I tried one of the popular products that contain Enterococcus faecalis, called Threelac, to test its efficacy against Candida. To prevent severe die off, I always start an antifungal with a smaller dose than what is recommended, so I took only one-quarter of the recommended dose. Within a few days, I developed a severe vaginal yeast infection. I also developed a high fever, sore throat, aches, pains, chills, hot breath, and chest congestion. I discontinued usage for a few days and then tried again to make sure I had not contracted an infection coincidentally with using the product. I went back to feeling normal. After a few days, I resumed taking a quarter of the recommended dosage; I once again developed a vaginal yeast infection, sore throat, high fever, etc. I again discontinued and then resumed usage. I developed the same symptoms, after which I discontinued usage.
My adult son tried the product. He also took only one-quarter of the recommended dosage and was flat in bed for three days after the first dose. He was much sicker than I had been, with a very high fever, severe migraine, chills, aches, pains, hot breath, etc. He wasn’t willing to try it again.
Many of my clients and more than seventy-five people on my blog have shared horrific stories about their experiences with products that contain Enterococcus faecalis as the primary ingredient. Some of their reported symptoms include stabbing pain in the perineum, shakes and shivers, inability to sleep, burning throat, burning eyes, anxiety, appendicitis, strep throat, severe brain fog, diarrhea, headaches, urinary tract infections, vaginal infections, profuse sweating, fatigue, aggressiveness, OCD behaviors, weakness, and inability to function, to name only a few. Many of these people reported that their symptoms lingered for weeks after they discontinued use. You can find similar stories on other forums across the Internet.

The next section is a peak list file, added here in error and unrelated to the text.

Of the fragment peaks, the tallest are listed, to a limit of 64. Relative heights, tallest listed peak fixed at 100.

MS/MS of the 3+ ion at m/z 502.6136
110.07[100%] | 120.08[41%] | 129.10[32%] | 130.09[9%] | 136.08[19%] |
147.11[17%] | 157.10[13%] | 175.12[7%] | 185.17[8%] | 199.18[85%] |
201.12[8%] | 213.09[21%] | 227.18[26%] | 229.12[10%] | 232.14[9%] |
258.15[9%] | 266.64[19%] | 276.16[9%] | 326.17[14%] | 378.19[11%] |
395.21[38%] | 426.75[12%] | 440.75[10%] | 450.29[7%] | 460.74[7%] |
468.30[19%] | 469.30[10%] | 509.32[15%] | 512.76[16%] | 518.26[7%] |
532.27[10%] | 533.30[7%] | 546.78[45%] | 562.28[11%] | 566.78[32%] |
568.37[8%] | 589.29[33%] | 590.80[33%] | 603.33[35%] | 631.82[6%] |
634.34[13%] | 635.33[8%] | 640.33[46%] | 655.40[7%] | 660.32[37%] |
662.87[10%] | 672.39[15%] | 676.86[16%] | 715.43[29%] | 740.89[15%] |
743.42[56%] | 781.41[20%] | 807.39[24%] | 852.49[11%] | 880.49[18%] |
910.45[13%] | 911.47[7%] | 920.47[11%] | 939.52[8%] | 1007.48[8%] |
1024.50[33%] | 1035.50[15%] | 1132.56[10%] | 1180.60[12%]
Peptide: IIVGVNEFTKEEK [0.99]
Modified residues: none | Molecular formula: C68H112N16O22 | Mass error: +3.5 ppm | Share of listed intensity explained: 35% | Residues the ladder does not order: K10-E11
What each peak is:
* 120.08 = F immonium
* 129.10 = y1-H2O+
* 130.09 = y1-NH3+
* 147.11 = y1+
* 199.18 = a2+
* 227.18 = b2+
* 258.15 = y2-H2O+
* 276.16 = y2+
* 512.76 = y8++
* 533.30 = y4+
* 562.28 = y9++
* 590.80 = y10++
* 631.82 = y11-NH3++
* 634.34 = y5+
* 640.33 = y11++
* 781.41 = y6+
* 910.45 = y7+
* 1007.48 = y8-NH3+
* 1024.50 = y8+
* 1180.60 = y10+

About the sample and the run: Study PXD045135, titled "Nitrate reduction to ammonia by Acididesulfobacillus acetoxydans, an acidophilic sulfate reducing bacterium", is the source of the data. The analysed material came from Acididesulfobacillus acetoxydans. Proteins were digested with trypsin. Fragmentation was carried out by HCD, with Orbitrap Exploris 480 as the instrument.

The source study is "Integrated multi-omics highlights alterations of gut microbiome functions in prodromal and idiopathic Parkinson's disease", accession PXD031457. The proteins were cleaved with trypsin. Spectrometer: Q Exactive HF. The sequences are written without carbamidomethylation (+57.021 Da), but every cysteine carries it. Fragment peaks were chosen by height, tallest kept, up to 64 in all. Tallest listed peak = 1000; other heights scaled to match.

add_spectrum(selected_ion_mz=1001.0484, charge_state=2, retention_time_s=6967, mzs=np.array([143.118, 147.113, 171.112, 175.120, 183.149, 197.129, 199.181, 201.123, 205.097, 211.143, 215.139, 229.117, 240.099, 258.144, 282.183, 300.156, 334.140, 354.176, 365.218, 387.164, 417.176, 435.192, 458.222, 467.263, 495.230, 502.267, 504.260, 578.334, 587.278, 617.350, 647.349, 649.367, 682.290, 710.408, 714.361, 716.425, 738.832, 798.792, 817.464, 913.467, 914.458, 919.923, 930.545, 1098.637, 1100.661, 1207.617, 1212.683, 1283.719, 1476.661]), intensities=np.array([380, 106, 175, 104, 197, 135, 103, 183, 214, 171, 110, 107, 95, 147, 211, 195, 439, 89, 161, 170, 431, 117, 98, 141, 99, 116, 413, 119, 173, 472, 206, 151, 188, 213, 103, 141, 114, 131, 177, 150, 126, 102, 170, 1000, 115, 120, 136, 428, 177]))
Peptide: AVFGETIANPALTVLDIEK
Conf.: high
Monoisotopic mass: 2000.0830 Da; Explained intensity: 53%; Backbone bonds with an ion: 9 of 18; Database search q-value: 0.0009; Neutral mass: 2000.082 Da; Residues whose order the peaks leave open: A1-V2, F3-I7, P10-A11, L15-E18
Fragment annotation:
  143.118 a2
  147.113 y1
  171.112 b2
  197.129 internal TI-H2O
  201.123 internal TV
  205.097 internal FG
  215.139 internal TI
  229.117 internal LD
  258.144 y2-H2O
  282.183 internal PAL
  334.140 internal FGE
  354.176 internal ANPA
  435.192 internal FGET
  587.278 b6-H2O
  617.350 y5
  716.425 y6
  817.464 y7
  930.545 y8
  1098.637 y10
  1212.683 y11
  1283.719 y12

Weigh Risk Against Benefit and Exercise Caution
There are many different strains of Enterococcus faecalis, and a manufacturer of a probiotic that contains this organism may claim that the strain they use is safe. That may or may not be the case. If one particular strain has the ability to cause disease, then it is only logical to assume that other strains could develop those abilities as well, if they do not already possess them.
Please be aware that the large companies that make these products sometimes hire people to write convincing positive reviews and engage in other unscrupulous marketing tactics. Be sure you read labels and know what types of organisms are present in the probiotics you purchase. Weigh the risk against the potential benefit when deciding whether it is in your best interest to consume a particular organism. I think it is best to avoid Enterococcus faecalis, but if you decide to take the risk, you should monitor symptoms closely, watch for infection, and discontinue immediately if there is a negative response.
Melissa R. Cruz, et al. “Enterococcus Faecalis Inhibits Hyphal Morphogenesis and Virulence of Candida Albicans.” Infection and Immunity 81.1 (2013)
R. Sreedhar, et al. “Endocarditis and Biofilm-Associated Pili of Enterococcus Faecalis.” The Journal of Clinical Investigation 116.10 (2006) http://www.jci.org/articles/view/29021
David M. Phillips. “Enterococcus Faecalis.” The New England Journal of Medicine 1995. http://www.nejm.org/doi/full/10.1056/NEJM199501053320105
Public Health Agency of Canada. “Enterococcus Faecalis.” Pathogen Safety Data Sheet. http://www.phac-aspc.gc.ca/lab-bio/res/psds-ftss/enterococcus-eng.php
Araújo, Tatiane Ferreira, & Ferreira, Célia Lúcia de Luces Fortes. (2013). The genus Enterococcus as probiotic: safety concerns. Brazilian Archives of Biology and Technology, 56(3), 457-466. http://www.scielo.br/scielo.php?script=sci_arttext&pid=S1516-89132013000300014